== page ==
After my recent monthly update, I thought it might be useful to discuss and attempt to define the terms around AI, and where my interest primarily lies.
AI is the umbrella term, encapsulating Machine Learning and Deep Learning. Everything that allows automation of human tasks. It’s quite a big field and has been going since the 1950’s (or arguably much earlier).
The earlier efforts used human rules to process data. For example, earlier chess programs used human rules that said “if the board looks like X, your next move should be Y”.
Similarly, expert systems for medical diagnosis, or rule-based systems for loan approvals all fit into the (wide) umbrella of AI.
So AI = “any program that allows a computer to do something a human would normally do”. Even if the program was hand-coded by a human.
Machine learning is more interesting, because it removes the human from providing the rules. This is where AI starts ‘learning’.
The earlier attempts at machine learning were statistically based. You give a machine-learning algorithm input data and the answers you know, and the algorithm tries to come up with rules that maps (as far as possible) your inputs to your answers.
The key point is that the rules are completely machine generated, no human expertise involved (I’m simplifying and slightly fudging here!).
So then you give your algorithm new data and it will apply the rules to produce a new answer.
It sort of looks like:
InputA → Rules → AnswerA
InputB → Rules → AnswerB
InputC → Rules → AnswerC
InputZ → Rules → AnswerZ
You allow the algorithm lots of data, and lots (and lots!) of attempts to sort out rules that map the Inputs to the Answers. At the end of all that, you hope your Rules generalise to new Inputs the algorithm has never seen before and produce useful Answers about the new inputs.
Hopefully thats sort of clear. Except I’ve really left out the magic here. The magic is in the scope of the inputs and the answers. What sort of Inputs could you give your ML algorithm? And what sort of Answers could you ask the algorithm to get rules for?
Turns out that the data is to some degree is unlimited, and the answers … seem to be unlimited as well.
ML has had success in amazing areas, like image recognition, speech recognition, and many others.
Deep learning is ML with massive datasets, and massive compute, but in particular it refers to layers of Rules.
In the little diagram above, we had “rules” which mapped Input to Answer. In deep learning, you have something like:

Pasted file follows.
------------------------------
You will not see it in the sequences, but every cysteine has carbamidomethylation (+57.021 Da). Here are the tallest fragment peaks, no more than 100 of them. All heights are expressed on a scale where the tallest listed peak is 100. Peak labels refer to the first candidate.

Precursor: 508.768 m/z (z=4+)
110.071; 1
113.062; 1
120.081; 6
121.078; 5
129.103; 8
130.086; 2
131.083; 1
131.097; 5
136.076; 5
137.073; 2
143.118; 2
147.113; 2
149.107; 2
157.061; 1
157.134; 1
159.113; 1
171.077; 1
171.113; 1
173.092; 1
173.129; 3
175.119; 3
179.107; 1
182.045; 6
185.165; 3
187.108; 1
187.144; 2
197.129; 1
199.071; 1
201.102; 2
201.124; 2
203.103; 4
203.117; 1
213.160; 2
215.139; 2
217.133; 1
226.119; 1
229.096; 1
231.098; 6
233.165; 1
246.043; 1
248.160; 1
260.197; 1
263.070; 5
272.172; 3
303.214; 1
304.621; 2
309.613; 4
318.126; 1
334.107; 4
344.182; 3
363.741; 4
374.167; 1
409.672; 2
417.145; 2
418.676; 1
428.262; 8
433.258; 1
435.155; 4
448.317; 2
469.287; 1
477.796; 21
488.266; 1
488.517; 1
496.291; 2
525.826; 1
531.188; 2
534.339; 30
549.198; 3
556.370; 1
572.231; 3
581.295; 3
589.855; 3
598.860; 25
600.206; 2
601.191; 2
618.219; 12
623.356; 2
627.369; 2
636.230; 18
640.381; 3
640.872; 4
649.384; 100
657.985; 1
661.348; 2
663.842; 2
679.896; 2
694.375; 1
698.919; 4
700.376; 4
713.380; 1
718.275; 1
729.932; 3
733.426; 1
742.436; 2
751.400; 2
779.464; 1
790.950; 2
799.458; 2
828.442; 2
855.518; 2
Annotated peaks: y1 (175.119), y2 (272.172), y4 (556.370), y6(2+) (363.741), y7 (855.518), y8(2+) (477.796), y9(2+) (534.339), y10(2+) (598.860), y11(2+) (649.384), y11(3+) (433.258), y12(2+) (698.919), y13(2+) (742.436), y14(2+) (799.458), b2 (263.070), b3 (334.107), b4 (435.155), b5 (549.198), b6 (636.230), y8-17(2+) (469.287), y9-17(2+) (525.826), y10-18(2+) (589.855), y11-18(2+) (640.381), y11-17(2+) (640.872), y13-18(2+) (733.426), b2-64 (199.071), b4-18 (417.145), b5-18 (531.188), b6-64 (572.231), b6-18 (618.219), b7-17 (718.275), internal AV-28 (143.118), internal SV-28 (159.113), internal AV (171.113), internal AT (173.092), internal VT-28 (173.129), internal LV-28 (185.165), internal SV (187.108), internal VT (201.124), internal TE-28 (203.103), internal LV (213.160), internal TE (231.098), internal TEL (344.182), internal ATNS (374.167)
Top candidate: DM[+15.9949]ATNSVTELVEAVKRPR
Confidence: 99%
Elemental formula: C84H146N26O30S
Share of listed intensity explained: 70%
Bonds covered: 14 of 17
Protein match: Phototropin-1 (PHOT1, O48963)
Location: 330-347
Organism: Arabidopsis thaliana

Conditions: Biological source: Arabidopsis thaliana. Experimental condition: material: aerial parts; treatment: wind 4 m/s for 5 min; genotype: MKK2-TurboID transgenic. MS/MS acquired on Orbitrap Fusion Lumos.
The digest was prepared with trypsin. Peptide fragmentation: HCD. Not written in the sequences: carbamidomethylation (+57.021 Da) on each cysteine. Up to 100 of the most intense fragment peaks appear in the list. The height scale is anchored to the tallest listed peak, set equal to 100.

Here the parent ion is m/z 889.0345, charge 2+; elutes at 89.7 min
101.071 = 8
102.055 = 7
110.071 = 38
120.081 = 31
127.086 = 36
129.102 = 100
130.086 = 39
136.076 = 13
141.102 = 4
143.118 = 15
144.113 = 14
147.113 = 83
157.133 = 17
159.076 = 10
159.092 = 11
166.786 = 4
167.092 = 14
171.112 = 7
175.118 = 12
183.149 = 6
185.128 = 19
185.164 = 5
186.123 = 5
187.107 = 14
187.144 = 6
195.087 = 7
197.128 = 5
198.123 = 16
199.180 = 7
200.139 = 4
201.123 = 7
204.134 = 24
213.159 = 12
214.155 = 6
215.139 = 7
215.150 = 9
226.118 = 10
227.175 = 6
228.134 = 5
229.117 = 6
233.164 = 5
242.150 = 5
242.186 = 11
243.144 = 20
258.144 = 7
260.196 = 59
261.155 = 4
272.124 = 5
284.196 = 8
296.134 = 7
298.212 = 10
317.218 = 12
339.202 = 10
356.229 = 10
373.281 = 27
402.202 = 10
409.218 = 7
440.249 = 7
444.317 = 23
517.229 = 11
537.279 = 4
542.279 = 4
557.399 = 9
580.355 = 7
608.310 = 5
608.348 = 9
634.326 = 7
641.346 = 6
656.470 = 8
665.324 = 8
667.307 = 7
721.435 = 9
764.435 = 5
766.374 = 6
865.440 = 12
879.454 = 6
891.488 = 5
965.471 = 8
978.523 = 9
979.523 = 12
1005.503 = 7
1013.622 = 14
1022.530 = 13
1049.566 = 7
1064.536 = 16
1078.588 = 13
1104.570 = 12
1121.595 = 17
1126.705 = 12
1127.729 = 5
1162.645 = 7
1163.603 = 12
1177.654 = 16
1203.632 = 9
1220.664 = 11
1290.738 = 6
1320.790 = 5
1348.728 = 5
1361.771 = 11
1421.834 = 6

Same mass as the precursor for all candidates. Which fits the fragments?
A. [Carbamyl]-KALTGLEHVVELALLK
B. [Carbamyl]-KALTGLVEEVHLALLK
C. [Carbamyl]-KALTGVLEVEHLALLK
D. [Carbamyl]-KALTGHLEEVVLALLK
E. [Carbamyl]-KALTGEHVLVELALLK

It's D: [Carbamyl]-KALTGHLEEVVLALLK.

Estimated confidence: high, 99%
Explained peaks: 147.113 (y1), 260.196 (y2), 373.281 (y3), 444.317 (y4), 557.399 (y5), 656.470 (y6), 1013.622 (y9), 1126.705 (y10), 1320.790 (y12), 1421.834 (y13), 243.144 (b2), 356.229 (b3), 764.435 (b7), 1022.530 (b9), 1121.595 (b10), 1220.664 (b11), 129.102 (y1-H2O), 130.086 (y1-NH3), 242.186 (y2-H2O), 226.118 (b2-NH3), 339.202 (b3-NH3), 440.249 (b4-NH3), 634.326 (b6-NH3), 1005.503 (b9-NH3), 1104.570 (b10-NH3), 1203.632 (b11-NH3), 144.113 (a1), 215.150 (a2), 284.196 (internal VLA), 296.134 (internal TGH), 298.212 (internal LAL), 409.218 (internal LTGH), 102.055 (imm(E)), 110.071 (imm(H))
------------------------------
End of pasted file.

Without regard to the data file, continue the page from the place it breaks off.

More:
Input → rules → rules about rules → … → rules about rules about rules about… → Answer.
This probably makes more sense if we switch “Rule” to “Representation”. You change your Input into “Representation 1” which then gets changed into Representation2 and so on.
And your algorithm is then learning to slowly transform your Input into your answer, by morphing it through each of the previous new Representations.
“Deep” refers to the number of layers of new Representations that your input goes through. The sum of all the Representations = the ‘Rules’ that transform your Inputs to your Answers.
examples include: image classification (used in Google Image Search), speech transcription from audio, language translation, game playing (eg: Chess, Go), natural language question answering, text-to-speech that sounds natural, protein folding, autonomous driving, interpreting medical images…
Deep fakes where a video of a person is mapped to a video of a different person, with their voice being transformed into the other persons voice.
DeepMind recently assisted in stabilising plasma in nuclear fusion research:
who would have guessed that?!?
Deep learning looks like magic. I am very familiar with it, but the results still blow me away, given that I know it’s just a (non-linear) mapping between a bunch of Inputs and a bunch of Answers.
My interest is in the ML, Deep learning side of things because of the requirement that our stocks do unexpected (good) things. There (in my view) nothing more unexpected than what can come out of stacks and stacks of fairly simple non-linear representations coupled with human imagination and expertise.
We’re still very early days, but the results so far are some of the most amazing things I’ve ever seen. The only way I can see to play this at the moment is to invest in the biggest of the big tech players (GOOG, MSFT, AMZN, and FB. TSLA?) who have the resources to hire the talent and train these (massive) algorithms.
hope this was of interest